One aspect that British society is known for its social class system, but how does this apply to foreigners? I will be in London and Manchester for a week, and knowing which neighbourhoods to avoid or to visit is seemingly a bit complicated. I know overall that these cities are safe, but some areas are known to be dodgier than others, and could be hostile to foreigners or "outsiders". On the other hand, some higher end places such as Bond Street that I might want to visit might not "appreciate" attention from outsiders. I do know that social class is a particularly complex topic, and I don't want any comprehensive explanation, just how foreigners fit into the larger picture and some possible do's and don't's.

Note: I will be visiting with my wife, and we are both Anglo-Canadian.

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    Class system doesn't apply to foreigners, they're exempt due to being foreign.
    – A E
    Nov 4 '14 at 18:17

I lived in London for four years. Perhaps I just didn't appreciate it, but I can't say I really was that aware of the class system on a day-to-day basis.

Sure, you were aware that in Peckham in South London there tended to be a lower socio-economic 'category' of people than say, Kensington. And yes in Mayfair there were the private members' clubs and the like. And certainly the race day events tended to attract certain people.

However, I, and others like myself who were there for a few years (from NZ, Aus, South Africa, Canada and more) didn't see it as a limiting factor. If we wanted to go to the races, we would, and just dress up for the occasion. Bond Street is just a place to shop, the prices are higher, is all. Nothing stopping you strolling along and having a look.

It's funny, every so often a comment would crop up about it. Someone at work would make a comment about not taking the bus because they weren't poor enough to need it (or the tube). Yet, the current Mayor of London bikes to work, and the previous Mayor used to take the tube (still does, last I checked). And most of us Kiwis or Aussies etc, whether from rich or poor backgrounds - we'll take buses, tubes without hesitation - they're quicker, convenient, and driving in London is awful.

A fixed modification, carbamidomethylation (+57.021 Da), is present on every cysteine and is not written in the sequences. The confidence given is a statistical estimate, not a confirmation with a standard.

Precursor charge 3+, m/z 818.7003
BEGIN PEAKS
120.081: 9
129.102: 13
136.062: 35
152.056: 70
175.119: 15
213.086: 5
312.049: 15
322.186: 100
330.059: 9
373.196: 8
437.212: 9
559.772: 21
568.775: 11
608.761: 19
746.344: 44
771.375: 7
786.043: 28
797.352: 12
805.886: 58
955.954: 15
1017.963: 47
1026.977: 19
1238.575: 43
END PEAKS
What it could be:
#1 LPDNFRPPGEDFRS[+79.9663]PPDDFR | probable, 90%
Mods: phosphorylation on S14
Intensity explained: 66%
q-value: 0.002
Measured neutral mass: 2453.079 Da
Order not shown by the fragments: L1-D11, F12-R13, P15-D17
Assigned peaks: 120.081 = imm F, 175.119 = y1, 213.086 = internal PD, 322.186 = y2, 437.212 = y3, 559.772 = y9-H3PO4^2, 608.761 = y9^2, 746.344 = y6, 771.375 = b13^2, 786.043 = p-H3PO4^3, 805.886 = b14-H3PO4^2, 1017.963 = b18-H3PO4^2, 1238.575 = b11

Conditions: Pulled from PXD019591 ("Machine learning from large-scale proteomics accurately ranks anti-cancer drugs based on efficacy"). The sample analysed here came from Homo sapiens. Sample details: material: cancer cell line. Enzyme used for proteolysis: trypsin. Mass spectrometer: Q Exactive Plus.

'Class' certainly didn't stop me getting into the Buckingham Palace garden tea party :) In general, the UK has become (well, London, but other cities more and more as well) so cosmopolitan and multicultural that in some facets of society, the class system has all but melted away. That's not to say that some people don't still hold it true and fast and insist on it and campaign against it when a fast food restaurant wants to open in Highbury (it'll lower their class somehow?), but on the whole, most people you meet are welcoming no matter your background.

As some people have said, in London - nobody's a foreigner, because everyone's a foreigner!

  • 7
    You will need to brush up on the relevant etiquette if your doing either of the following: Meeting a member of the royal family Going to the races or other classic English sports event (Lords, Wimbledon, or Royal Ascot)
    – Stuart
    Jan 30 '12 at 11:19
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    Yeah, I pretty much agree with everything you said, Mark. I also got into a "Royal" event at the palace (got lucky with my landlords). The only time "class" (or its perception) was ever noticeable was while living in Mayfair (nothing fancy) - if you gave the address to a salesperson or whoever the attitude would change (much more deferential). But that was it - pretty banal effect for most of us.
    – gef05
    Jan 30 '12 at 15:48

What do travellers need to know about the British class system? Nothing. It won't come up. Don't believe everything you see on American TV.

The class system in the UK would be quite similar to the class system in the USA, Canada or other countries.